“She’s not hard to absorb,” she said in an interview with the US Today show. “I took her into my body in a kind of emotional and spiritual way. I’m such a huge, huge admirer of her, it’s hard not to be affected by that energy.

“The most resounding takeaway I have from making this film was probably how big and how small I felt like her,” she said in an interview with Entertainment Tonight. “I’ve never felt so big and so small at the same time.”

Stewart did not intend to imitate the princess, but rather to give an impression of her. The familiar tilt of her head, the defiant lift of her chin, and the sadness that seemed to gather in her eyes.

“I feel like everyone feels like they knew her,” Stewart says. “It was her talent, and that’s the beauty of her. She was available, and you felt like you were friends with her.”

The poetic character of the film gave her space to explore Diana’s life instead of the known reality.

“It was an opportunity to dream and not just reproduce facts,” she said during the Today interview. “That’s what actors do, they take internal emotions and externalize them.”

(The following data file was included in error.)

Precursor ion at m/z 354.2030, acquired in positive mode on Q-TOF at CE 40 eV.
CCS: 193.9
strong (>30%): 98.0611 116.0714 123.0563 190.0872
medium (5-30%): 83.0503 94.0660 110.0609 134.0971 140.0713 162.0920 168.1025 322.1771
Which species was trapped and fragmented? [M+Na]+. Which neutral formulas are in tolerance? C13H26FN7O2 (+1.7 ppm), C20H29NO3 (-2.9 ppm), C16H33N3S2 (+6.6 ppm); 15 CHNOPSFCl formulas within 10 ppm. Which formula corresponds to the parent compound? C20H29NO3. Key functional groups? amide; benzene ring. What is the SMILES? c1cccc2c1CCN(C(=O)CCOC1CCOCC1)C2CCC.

Diana was known not only for her philanthropy, but for her empathy, especially during the AIDS crisis, and her bravery, especially for the unforgettable walk through an Angolan landmine. She was also an international fashion icon.

“I think she was someone who knew how to use clothes as armor, but at the same time she was so accessible and visible. She could not hide – she carried her heart on her sleeve, and that was the coolest thing about her for me. “

More than her good looks or sense of fashion, it was her undeniable charisma and personal power that left a lasting impression on those around her.

“I think it’s just something she’s born with,” Stewart says. “Some people are endowed with an undeniable, penetrating energy. I think the really sad thing about her is that she could be normal and relaxed and disarming, but she also felt so isolated and so lonely.

“She was able to make other people feel so good while she felt so bad inside. And at the same time she was so generous with her energy. We have not had many of those people throughout history and that’s why she sticks. really like a house on fire. ”

Spencer is in theaters on January 20th.